We have always desired to know what the future holds for us and, for some reason, this thought has been surrounded by a certain mysticism, as if there were a cosmic destiny waiting for us. But no, don’t fool yourself. There is no future if you are not the one who projects it.
One of the most powerful tools of ideation is the technique What if / What would happen if, which allows us to open new scenarios and realities based on a simple question. We can project to the limit historical facts or scientific advances to propose parallel futures that occur as a consequence of a variable.
As we said, broadly speaking, we have two typologies: the historical fact and the scientific advance.
1. Historical fact
What would have happened if Hitler had not lost the war? What if John Lennon had come forward and proclaimed himself president of the United States? An historical act can disrupt reality as we know it, but … what would happen if we invented a historical variable of a past action that never happened? What consequences would it have in our present? In this case, we speak of an imaginary past that has consequences in our present, creating a parallel reality.
2. Scientific advance
What will happen when biotechnology makes us immortal? What if, thanks to that, the human being was self-sufficient? Here we take technology to the extreme to force an element or sector to evolve to forced marches. Another example, if I say that in the future we will not need to feed ourselves, what does gastronomy become? In this case, we go from the present to a distant future to see what a sector would have as it is today.
Both approaches are only the starting point when projecting parallel worlds. However, the ideas we generate will also depend on the status of the creator and his attitude to the questions of the type ‘Historical fact – scientific advance’, which will result in projections of different types:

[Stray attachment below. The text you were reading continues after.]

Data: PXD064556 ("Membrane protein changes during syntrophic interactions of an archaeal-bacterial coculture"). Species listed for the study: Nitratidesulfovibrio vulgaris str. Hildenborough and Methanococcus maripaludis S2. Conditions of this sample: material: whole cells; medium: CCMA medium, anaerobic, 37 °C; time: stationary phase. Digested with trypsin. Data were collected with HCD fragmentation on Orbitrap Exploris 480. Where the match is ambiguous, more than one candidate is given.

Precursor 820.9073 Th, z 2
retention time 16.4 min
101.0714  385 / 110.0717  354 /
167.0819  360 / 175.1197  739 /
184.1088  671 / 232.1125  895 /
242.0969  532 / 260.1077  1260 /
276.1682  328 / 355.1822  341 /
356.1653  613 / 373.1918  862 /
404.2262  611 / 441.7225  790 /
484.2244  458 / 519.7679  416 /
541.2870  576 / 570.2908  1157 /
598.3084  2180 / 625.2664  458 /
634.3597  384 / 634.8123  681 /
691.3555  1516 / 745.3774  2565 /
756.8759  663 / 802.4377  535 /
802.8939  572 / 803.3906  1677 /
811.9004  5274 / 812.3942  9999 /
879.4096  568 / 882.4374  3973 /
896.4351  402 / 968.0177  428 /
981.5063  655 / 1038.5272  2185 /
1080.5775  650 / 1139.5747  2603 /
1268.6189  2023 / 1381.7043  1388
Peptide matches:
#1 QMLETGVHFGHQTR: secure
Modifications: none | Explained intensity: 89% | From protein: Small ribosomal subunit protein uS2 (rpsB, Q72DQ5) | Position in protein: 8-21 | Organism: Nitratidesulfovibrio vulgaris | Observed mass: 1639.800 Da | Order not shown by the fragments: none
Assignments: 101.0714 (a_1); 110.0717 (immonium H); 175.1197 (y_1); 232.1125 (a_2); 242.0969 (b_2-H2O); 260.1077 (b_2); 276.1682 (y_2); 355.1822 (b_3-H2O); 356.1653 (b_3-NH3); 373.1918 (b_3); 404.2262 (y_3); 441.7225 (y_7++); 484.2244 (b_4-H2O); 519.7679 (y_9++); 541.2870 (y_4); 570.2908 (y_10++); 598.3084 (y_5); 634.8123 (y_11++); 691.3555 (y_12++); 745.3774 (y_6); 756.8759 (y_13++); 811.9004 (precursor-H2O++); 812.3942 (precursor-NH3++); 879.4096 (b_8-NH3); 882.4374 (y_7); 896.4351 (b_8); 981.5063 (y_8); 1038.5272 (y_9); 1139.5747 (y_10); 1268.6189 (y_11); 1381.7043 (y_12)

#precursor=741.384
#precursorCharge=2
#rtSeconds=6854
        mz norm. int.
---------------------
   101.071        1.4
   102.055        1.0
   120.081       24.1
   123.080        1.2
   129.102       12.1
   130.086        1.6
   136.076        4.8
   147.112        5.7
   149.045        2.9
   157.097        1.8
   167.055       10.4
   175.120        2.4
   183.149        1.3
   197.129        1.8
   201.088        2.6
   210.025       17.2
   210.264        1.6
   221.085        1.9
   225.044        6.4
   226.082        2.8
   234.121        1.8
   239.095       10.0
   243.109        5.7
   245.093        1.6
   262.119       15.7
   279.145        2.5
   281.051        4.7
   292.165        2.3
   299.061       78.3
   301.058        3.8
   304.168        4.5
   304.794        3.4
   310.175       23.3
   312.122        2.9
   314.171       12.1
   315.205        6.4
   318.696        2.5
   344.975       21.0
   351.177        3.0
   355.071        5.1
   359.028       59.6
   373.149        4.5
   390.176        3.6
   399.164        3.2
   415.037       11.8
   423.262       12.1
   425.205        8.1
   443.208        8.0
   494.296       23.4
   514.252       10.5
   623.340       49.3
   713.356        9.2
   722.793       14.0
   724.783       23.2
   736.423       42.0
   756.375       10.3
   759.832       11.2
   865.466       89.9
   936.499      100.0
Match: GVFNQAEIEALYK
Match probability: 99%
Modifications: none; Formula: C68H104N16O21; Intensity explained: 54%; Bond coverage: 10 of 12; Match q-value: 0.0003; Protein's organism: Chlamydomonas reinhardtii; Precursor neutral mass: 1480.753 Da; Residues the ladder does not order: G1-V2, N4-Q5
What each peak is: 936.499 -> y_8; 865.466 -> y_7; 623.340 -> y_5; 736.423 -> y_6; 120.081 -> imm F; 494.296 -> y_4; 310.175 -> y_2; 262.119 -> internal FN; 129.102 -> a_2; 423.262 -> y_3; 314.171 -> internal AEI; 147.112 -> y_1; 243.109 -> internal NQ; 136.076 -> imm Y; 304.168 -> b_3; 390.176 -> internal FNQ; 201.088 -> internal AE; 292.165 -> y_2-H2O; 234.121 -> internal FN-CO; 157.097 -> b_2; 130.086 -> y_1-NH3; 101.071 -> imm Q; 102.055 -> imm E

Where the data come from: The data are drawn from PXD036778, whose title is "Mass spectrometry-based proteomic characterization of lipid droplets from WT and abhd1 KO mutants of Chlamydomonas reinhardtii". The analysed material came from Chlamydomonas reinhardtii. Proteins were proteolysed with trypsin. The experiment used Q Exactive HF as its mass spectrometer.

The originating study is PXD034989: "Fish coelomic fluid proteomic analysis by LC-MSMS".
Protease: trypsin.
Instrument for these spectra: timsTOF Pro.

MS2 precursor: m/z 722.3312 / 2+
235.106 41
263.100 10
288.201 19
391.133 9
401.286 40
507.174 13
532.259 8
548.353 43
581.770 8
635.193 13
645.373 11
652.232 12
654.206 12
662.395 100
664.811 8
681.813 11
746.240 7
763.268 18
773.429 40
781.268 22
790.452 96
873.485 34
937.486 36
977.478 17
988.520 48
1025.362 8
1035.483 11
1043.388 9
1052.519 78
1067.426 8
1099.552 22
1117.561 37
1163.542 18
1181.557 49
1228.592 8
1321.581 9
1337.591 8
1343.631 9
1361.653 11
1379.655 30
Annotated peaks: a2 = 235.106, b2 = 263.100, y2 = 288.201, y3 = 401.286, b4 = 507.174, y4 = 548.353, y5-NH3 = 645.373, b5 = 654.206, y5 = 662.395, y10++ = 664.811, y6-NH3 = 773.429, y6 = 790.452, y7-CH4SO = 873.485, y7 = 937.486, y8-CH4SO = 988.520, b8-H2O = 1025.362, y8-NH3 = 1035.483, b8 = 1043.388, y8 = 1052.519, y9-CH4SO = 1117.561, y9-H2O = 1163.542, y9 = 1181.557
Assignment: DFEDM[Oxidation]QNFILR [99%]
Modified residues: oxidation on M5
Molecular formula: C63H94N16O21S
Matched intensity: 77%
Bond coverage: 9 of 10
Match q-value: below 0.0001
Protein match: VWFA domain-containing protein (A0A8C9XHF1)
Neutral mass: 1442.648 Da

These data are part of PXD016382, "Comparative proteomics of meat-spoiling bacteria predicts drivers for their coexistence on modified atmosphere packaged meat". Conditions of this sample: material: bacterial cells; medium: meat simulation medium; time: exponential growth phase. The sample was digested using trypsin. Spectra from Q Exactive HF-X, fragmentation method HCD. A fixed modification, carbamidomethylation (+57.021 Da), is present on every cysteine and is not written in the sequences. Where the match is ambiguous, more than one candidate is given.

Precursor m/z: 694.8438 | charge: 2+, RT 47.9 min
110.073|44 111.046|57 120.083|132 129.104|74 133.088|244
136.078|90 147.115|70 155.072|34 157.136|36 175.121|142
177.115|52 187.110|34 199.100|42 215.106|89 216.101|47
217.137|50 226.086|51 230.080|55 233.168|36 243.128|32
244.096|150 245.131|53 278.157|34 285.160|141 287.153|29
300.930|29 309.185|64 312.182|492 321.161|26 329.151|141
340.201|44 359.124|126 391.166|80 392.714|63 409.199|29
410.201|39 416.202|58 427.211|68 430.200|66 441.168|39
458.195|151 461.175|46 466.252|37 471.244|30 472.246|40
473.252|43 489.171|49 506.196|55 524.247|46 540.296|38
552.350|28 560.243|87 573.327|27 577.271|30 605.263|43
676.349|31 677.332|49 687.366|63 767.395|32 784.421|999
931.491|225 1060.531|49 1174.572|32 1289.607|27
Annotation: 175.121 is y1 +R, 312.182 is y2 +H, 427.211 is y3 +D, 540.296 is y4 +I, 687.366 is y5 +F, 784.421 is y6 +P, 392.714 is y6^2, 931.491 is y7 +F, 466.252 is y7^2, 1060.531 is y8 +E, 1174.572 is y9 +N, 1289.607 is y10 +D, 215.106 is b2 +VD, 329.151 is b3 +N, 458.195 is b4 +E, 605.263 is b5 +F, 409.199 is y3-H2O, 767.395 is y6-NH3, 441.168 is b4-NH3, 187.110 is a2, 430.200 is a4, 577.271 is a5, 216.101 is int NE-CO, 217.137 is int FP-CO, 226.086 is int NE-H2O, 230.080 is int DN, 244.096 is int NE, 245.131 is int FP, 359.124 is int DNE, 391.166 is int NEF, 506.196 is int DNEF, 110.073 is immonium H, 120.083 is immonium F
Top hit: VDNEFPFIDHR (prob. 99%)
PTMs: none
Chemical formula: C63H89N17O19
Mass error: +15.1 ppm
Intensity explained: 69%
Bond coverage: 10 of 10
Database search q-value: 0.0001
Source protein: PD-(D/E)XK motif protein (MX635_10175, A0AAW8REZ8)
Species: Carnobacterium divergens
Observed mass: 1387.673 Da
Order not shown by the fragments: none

- Conventional: the future is glimpsed as the present, it’s the same thing. They are called everyday futures, where things may have changed, but not too much. Example: “Return to the future”.
- Pessimistic: the individual feels nostalgia for better past tense. Example: “News from nowhere”, within the Romantic Utopia of the designer William Morris that before the barbarism of industrialization raised a return to the system of guilds.
- Providential Fatalist: the future is not linked to any control, but is a negative variable increasingly pessimistic. They are called dystopias or utopias out of control. Example: “Black Mirror”.
- Discontinuous: there is no continuity between the past and the future, one thing has nothing to do with the other and a break between them takes place. Example: Movies about alien invasions.
- Optimist: there are total faith, optimism, and confidence in progress and technology. They are the so-called techno-pop. Example: “Concept E.O.N., the human body as an interface“.
When it is the time of projecting, in Thinkers Co. we always remember that…